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Empowering Voters. Defending Democracy    JOINDONATE
Empowering Voters. Defending Democracy    JOINDONATE


barbara imageYou are invited to participate in League’s consensus on the LWVNY Ballot Access Study Questions.  But before you can decide whether LWVNY should support changes to the system you have to understand how candidates get on the general election ballot now.  It’s a complicated process and there are many routes:

Voters register as members of a party or as “blanks.”  Parties make their own rules about who may vote in their primary, but right now except for the Independence Party, they all require registration in their party.

Any party whose gubernatorial candidate garnered 50,000 votes or more in the previous gubernatorial election is guaranteed a line on the general election ballot (and they are listed on the ballot in order of the number of votes their candidate for Governor received statewide).

Candidates must submit nominating petitions signed by voters registered in the party line they are seeking (the number depends on the number registered in that party in the area that the office represents). If more than one candidate from the same party submits qualified petitions there will be a primary. If the candidate is not a member of the party whose line s/he seeks s/he must get the permission of the party committee to run on that line (this is done with a Wilson-Pakula certificate).

Candidates may also submit nominating petitions to run on a party line that they create (usually only for that election). For first-time parties the petition signers are not required to be registered in that party, but may not have signed any other nominating petition for that office.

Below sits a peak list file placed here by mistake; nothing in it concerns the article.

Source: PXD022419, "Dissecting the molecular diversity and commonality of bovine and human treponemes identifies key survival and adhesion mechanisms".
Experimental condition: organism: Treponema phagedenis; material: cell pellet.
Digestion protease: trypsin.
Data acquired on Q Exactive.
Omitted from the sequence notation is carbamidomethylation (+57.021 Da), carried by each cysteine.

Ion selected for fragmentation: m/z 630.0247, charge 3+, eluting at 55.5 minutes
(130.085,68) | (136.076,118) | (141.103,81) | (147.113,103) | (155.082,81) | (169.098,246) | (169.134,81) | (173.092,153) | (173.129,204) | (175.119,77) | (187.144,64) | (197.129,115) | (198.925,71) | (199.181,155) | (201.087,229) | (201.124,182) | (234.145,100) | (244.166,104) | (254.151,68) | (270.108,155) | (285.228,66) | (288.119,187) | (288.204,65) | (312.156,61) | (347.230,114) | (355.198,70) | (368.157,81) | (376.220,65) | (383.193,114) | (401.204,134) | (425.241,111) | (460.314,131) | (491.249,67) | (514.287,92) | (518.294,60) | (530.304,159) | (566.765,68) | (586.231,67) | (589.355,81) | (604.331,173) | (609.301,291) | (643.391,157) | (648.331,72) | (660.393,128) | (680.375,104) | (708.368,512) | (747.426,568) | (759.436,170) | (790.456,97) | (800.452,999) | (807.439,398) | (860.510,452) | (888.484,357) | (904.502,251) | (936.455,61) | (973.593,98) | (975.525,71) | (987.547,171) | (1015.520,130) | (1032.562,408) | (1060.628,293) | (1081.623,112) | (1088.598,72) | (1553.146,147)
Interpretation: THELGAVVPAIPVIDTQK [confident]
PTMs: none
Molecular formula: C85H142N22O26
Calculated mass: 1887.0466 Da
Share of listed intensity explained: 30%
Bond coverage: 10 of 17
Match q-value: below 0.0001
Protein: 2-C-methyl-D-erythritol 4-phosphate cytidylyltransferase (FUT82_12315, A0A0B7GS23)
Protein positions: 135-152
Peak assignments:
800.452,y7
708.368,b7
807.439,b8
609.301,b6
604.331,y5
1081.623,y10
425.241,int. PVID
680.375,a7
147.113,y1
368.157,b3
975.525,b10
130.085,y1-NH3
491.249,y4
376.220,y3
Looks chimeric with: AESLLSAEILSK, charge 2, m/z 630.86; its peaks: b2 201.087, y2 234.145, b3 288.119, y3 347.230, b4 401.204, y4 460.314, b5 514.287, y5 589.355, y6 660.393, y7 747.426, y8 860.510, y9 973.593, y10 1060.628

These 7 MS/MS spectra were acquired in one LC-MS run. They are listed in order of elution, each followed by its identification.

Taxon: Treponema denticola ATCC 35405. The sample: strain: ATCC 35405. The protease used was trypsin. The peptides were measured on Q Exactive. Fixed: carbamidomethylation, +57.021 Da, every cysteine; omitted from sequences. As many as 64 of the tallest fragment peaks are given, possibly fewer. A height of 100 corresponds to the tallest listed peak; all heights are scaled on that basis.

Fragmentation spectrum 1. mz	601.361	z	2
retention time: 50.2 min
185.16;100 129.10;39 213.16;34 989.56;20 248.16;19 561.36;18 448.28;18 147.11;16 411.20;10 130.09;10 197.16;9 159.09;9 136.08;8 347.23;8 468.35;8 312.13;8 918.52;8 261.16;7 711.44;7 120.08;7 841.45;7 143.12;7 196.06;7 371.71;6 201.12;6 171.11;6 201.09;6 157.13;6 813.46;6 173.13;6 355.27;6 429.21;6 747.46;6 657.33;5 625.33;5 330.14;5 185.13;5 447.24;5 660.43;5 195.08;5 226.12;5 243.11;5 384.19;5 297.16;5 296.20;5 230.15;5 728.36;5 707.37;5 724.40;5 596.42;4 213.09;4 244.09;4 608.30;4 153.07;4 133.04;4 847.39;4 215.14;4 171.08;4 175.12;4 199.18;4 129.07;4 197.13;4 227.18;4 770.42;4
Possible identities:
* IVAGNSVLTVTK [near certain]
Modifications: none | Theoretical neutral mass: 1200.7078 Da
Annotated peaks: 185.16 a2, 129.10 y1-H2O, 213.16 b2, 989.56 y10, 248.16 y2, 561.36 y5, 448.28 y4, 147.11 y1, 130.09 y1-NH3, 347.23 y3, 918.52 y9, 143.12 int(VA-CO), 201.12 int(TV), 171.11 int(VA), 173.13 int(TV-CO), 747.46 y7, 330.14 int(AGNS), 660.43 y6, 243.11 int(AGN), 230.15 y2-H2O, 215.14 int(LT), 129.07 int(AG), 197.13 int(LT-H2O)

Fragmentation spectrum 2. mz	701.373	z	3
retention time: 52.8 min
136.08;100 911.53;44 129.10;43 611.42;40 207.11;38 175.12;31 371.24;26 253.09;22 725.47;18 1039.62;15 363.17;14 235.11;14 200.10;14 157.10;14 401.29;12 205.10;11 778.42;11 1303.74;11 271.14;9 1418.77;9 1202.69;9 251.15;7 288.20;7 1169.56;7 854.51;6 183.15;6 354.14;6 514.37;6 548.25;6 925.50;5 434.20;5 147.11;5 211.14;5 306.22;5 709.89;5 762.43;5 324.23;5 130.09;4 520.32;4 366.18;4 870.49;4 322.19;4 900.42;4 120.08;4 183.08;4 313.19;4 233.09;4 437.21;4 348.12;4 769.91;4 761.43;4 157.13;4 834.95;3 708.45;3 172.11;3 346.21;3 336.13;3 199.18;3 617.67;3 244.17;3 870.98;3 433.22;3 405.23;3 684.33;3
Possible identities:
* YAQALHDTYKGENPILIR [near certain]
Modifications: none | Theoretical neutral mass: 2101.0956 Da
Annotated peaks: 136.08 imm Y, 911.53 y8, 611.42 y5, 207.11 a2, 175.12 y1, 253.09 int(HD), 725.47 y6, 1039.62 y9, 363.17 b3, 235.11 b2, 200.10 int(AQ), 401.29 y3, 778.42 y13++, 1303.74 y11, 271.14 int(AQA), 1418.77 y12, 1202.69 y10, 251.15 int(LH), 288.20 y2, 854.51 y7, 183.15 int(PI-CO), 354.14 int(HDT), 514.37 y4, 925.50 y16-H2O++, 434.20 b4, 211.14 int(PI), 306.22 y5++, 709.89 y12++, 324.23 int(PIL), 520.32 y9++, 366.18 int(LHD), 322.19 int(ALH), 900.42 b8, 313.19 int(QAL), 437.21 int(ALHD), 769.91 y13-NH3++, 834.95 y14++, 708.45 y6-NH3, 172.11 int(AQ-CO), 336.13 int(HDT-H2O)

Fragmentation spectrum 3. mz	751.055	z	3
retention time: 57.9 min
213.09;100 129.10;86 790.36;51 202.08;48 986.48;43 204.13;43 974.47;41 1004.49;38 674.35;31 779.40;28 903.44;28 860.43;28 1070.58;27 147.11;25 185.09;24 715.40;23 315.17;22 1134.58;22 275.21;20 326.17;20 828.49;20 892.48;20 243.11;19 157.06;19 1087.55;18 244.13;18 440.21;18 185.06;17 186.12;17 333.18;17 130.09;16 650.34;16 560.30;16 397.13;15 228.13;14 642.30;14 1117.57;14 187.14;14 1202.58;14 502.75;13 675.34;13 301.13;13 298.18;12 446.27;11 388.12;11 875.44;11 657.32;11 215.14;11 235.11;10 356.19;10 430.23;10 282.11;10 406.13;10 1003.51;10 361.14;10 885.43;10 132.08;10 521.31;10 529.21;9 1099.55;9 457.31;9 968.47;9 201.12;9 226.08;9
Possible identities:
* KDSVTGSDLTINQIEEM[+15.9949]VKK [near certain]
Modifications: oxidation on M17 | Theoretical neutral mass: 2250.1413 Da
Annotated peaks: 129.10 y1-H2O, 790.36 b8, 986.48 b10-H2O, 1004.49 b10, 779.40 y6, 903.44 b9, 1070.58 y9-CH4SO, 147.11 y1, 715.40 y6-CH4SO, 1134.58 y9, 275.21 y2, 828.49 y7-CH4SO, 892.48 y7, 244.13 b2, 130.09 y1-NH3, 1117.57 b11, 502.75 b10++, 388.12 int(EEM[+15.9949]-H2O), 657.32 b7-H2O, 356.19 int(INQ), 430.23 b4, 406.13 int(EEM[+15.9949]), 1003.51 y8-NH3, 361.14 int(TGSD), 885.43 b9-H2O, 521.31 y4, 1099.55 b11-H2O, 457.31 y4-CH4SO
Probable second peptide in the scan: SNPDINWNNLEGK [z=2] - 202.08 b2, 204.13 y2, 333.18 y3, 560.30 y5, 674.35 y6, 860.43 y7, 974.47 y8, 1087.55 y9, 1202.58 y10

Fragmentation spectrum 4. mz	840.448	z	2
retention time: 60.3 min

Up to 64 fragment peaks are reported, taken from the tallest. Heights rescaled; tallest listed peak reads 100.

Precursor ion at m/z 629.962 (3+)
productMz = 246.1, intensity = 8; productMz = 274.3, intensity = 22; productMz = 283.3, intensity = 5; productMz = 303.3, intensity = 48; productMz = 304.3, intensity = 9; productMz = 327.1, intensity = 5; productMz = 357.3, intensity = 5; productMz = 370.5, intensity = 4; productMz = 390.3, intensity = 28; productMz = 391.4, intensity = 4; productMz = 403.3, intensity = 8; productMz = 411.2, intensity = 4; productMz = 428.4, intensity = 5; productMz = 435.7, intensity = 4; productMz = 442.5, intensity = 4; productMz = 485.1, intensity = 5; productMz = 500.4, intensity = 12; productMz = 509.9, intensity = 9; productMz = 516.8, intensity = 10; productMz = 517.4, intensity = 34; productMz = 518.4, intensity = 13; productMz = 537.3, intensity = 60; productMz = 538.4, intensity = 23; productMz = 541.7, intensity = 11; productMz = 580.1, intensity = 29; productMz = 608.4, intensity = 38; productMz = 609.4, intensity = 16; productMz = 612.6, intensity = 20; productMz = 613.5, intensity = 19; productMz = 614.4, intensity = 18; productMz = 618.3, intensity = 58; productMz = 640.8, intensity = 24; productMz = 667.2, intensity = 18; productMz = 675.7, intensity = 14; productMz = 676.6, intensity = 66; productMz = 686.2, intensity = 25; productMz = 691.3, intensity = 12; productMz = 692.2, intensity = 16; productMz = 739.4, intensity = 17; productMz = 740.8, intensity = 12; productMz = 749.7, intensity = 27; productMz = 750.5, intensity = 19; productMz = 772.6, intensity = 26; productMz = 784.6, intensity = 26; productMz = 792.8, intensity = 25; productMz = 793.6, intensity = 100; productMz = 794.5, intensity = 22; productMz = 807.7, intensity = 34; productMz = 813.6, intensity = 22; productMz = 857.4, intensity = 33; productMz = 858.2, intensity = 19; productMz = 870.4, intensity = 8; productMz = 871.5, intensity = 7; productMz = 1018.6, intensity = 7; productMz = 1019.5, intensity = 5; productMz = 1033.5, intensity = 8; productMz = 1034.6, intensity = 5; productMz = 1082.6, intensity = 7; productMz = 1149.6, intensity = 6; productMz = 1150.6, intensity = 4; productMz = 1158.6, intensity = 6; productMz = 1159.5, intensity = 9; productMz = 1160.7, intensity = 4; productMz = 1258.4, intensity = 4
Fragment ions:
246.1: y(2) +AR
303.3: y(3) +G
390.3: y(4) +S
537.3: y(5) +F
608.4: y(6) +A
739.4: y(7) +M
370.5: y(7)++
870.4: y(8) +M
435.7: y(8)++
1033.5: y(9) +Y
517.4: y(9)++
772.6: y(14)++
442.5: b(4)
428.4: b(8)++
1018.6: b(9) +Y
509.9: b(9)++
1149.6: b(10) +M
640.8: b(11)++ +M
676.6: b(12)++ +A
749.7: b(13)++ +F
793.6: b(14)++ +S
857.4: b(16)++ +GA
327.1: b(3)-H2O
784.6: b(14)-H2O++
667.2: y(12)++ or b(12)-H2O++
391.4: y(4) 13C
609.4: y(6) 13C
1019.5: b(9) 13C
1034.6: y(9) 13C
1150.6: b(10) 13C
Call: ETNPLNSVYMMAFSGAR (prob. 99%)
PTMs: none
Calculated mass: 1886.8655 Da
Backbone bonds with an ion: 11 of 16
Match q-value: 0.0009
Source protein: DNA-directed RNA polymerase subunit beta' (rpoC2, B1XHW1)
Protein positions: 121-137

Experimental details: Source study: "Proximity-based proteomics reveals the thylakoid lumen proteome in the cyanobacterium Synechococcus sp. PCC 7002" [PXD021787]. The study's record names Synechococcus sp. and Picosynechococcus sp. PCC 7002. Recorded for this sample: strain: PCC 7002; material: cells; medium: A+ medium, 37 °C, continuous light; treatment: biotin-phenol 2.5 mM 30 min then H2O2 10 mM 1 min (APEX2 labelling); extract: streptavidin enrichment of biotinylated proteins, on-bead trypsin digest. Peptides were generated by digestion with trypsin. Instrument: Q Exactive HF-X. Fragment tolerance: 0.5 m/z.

Candidates may also get onto the ballot by being nominated by a party convention or a party caucus.

Party members may also circulate petitions to create the opportunity to write in a name for an unspecified person for an office in which there is no contest for the party endorsement. This is known as “opportunity to ballot.”

In NYS candidates can be listed on the ballot multiple times (once for each party whose candidate they are). Candidates supported by several parties are called fusion candidates.

The Wilson-Pakula Law (1947) both requires that a candidate be a registered voter in the party whose nomination s/he seeks, and provides a way around this requirement with a Wilson-Pakula certificate.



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